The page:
In a cohort study:

**Risk is based on proportion of persons with disease = cumulative incidence**

The concept of **risk** reflects the proportion of persons experiencing the event or outcome or disease.

**Risk ratio** = ratio of 2 cumulative incidence estimates = **relative risk**

If the concept of **risk** reflects the proportion of persons experiencing the event or outcome or disease,

- it follows that two cumulative incidences are needed for a
**risk ratio**or**relative risk**.

- Relative measure gives better sense of
**strength of an association**between exposure and disease for inferences about causes of disease

- The strength of association is one of the criteria considered in assessing causality in the relationship between an exposure and a disease.
- So ratio measures are more useful in making inferences about the causes of disease.
- Ratio measures are also given by the most commonly used multivariate analyses such as logistic regression and proportional hazards regression.

In practice many risk factors have a relative measure in the range of **2 to 5.**

In the table below it looks like a **ratio of about 3**, treating more than 3 months really does make a difference,

- but because TB recurrence is a relatively
**rare event**in treated patients, the**absolute difference of 2.6%**is not so impressive. - The
**absolute measure**is important when cost effectiveness is being evaluated.

**If incidence is very low, relative measure can be large but difference measure small.**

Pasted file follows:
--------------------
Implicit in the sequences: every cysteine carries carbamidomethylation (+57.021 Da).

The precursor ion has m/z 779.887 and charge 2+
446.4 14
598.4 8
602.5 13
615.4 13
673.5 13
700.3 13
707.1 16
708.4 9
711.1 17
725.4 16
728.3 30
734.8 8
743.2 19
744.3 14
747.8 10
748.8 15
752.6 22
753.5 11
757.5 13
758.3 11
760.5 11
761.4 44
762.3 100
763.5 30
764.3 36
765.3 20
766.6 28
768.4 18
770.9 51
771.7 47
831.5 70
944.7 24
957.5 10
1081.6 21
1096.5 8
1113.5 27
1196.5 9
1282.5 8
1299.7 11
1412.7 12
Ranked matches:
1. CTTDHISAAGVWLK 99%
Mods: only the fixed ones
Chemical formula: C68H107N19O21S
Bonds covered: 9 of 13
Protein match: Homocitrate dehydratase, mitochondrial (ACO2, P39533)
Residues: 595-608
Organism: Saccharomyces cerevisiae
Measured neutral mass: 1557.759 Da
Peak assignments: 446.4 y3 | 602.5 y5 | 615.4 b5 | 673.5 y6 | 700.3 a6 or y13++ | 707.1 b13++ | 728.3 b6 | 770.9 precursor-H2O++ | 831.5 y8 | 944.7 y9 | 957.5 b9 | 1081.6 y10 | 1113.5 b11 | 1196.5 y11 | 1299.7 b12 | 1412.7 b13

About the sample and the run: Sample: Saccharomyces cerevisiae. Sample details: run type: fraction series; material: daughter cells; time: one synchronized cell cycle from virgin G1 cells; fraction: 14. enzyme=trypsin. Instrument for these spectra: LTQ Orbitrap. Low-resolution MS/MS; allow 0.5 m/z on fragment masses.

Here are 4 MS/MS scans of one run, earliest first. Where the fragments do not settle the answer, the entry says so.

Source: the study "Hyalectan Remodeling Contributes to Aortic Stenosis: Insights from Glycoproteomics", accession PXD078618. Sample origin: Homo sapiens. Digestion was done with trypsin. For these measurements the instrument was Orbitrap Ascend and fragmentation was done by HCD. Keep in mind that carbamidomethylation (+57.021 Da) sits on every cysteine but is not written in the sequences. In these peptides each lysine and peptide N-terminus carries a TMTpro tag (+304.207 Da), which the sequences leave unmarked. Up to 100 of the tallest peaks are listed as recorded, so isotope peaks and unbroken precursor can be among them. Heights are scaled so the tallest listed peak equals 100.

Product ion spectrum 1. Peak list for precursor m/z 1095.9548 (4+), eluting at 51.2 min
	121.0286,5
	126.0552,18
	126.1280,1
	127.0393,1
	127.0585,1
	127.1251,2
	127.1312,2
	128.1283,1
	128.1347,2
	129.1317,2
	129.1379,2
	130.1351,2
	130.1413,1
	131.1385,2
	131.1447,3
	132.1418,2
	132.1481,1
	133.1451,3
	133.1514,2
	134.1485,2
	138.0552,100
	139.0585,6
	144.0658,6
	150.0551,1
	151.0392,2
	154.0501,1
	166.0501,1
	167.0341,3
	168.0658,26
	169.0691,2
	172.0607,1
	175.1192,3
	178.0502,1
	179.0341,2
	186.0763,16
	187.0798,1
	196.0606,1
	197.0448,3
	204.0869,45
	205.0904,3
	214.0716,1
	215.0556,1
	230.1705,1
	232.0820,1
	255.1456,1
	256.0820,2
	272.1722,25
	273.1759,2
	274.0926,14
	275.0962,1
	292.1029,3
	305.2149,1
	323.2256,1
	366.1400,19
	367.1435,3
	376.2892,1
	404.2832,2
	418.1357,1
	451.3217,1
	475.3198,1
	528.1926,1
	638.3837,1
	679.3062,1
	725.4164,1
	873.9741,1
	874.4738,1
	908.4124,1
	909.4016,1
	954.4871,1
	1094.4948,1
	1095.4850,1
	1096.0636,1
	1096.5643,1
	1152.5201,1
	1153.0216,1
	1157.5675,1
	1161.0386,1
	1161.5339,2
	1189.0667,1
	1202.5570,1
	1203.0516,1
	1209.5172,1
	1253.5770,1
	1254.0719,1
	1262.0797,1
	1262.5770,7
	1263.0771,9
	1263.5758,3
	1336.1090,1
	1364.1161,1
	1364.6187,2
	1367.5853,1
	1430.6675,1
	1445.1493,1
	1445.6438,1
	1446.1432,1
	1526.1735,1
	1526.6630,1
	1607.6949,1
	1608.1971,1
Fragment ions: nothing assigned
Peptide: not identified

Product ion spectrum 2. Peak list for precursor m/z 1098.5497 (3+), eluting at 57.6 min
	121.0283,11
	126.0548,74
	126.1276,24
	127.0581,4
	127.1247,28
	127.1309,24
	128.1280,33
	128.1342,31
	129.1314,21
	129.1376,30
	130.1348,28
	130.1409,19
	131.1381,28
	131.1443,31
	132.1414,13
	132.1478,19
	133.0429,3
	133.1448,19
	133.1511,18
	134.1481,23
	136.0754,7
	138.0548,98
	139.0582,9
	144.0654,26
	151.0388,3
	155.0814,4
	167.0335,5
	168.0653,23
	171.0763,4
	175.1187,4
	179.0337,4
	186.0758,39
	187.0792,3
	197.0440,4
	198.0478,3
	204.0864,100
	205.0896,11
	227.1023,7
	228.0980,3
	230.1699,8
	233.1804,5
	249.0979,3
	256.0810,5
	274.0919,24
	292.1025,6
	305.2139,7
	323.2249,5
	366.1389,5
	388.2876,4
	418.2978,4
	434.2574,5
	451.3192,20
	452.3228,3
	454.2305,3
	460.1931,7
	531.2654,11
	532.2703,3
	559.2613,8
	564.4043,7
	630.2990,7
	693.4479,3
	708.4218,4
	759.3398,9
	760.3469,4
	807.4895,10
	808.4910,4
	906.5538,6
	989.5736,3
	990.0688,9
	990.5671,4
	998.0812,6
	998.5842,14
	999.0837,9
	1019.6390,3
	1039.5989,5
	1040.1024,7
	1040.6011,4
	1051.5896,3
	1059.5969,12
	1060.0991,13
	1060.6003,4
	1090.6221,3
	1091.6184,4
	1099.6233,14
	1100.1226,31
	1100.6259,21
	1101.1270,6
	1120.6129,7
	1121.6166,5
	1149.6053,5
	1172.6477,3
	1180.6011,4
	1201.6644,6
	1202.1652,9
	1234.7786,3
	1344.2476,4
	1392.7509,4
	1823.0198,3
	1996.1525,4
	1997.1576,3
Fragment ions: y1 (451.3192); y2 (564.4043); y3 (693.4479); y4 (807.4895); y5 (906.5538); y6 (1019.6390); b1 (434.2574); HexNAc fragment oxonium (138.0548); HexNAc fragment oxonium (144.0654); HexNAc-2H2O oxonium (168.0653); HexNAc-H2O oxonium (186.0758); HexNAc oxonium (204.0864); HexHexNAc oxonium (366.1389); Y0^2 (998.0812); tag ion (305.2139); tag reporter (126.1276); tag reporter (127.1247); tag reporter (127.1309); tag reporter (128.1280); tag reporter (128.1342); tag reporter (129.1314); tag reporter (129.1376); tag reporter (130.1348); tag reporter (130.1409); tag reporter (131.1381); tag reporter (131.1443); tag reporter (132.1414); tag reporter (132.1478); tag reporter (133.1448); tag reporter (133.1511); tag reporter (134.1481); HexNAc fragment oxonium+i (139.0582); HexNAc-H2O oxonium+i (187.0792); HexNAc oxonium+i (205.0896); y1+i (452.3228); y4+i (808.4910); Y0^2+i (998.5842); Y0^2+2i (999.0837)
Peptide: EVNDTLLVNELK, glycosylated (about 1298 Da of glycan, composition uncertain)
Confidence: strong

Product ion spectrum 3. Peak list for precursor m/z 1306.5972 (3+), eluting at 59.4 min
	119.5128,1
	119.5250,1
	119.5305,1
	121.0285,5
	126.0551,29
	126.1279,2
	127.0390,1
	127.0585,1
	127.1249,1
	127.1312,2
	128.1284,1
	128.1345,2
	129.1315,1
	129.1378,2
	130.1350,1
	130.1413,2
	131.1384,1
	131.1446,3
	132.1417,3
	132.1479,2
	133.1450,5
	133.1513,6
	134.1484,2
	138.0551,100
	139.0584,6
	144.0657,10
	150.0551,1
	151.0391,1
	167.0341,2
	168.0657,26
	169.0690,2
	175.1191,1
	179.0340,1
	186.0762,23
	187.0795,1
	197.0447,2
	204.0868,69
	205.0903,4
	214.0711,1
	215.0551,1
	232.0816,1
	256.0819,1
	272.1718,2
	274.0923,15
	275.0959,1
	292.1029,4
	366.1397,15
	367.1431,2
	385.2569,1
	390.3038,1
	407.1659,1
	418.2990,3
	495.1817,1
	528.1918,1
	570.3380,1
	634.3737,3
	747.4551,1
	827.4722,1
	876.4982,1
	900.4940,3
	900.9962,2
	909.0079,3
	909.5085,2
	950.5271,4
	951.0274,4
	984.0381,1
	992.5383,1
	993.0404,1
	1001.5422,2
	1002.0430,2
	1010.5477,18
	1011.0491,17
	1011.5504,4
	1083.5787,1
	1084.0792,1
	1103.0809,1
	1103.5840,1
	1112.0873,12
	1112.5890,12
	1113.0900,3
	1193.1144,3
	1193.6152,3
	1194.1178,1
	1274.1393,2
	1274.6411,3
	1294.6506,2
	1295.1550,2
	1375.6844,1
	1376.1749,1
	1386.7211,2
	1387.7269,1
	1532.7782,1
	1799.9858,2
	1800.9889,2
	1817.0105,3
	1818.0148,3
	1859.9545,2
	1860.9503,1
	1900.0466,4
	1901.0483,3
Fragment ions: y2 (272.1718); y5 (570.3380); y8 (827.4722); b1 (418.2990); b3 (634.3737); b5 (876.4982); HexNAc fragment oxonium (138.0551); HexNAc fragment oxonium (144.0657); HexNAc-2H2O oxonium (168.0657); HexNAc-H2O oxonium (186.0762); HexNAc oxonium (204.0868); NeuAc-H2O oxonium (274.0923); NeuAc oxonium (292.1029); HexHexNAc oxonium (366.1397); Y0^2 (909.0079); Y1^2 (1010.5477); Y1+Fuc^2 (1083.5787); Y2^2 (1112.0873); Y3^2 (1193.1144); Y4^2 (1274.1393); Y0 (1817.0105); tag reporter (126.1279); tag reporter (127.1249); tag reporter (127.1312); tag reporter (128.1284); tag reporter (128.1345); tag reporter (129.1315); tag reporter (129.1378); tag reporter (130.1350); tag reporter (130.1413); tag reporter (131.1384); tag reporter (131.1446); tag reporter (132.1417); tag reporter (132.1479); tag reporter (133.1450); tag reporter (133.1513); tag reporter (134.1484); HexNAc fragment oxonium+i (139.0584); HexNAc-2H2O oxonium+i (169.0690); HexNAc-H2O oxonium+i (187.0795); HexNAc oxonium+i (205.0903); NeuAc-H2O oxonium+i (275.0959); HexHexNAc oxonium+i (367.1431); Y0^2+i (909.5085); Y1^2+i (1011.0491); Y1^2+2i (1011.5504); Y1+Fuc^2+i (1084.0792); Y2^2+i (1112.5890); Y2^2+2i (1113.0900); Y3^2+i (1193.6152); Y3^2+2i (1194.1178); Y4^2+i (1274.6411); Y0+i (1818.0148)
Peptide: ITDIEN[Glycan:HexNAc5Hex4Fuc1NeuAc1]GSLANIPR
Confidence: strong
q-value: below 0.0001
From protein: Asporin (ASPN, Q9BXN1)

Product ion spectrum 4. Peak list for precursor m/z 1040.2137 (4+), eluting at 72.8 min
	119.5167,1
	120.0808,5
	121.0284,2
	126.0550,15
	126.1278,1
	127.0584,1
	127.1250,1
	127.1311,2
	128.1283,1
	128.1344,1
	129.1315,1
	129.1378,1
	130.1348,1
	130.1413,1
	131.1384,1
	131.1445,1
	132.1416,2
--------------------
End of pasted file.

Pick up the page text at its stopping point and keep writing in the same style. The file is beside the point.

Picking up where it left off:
This is an example (below) from an outbreak of gastrointestinal illness of a risk ratio from cohort data.

- We have equal follow-up on everyone in the cohort.

Because the follow-up is short and identical for everyone, the risk ratio is just the ratio of the proportion

- With disease in the exposed group (those who ate the potato salad) and
- With disease in the unexposed group (those who did not eat the potato salad).

So the RR=11 is taken as **strong evidence for assigning causality to eating the potato salad**. It is highly likely that the potato salad caused the outbreak of gastroenteritis.

Follow-up in these cohorts, which are not very short term outbreak investigations, have differing amounts of follow-up time on the subjects.

**The risk of the event has to be estimated:**

- in the exposed and
- in the unexposed group

- using a method like the Kaplan-Meier or the life table.

In the Kaplan-Meier analysis of the survival in two groups (below), you have to choose a point in time.

**For Example:** At 6 years, % dead in low CD4 group = 0.70 and in high CD4 group = 0.26.

**Risk ratio at 6 years = 0.70/0.26 = 2.69**

As you can see from inspecting the curve, the risk ratio will be different for different points in time.

- If one point in time is selected, then the risk ratio becomes the ratio of the two proportions failing (or surviving, if you prefer) at that point in time.
- IN reporting Kaplan-Meier results you
**must always specify at what amount of follow-up time**. - This applies to the risk ratio as well.

NOTE : **Risk ratio would be different for different follow-up times**.

Topic revision: r21 - 08 Mar 2011 - 15:14:36 - MaryBanach

Copyright &© by the contributing authors. All material on this collaboration platform is the property of the contributing authors.

Ideas, requests, problems regarding CTSPedia? Send feedback

Ideas, requests, problems regarding CTSPedia? Send feedback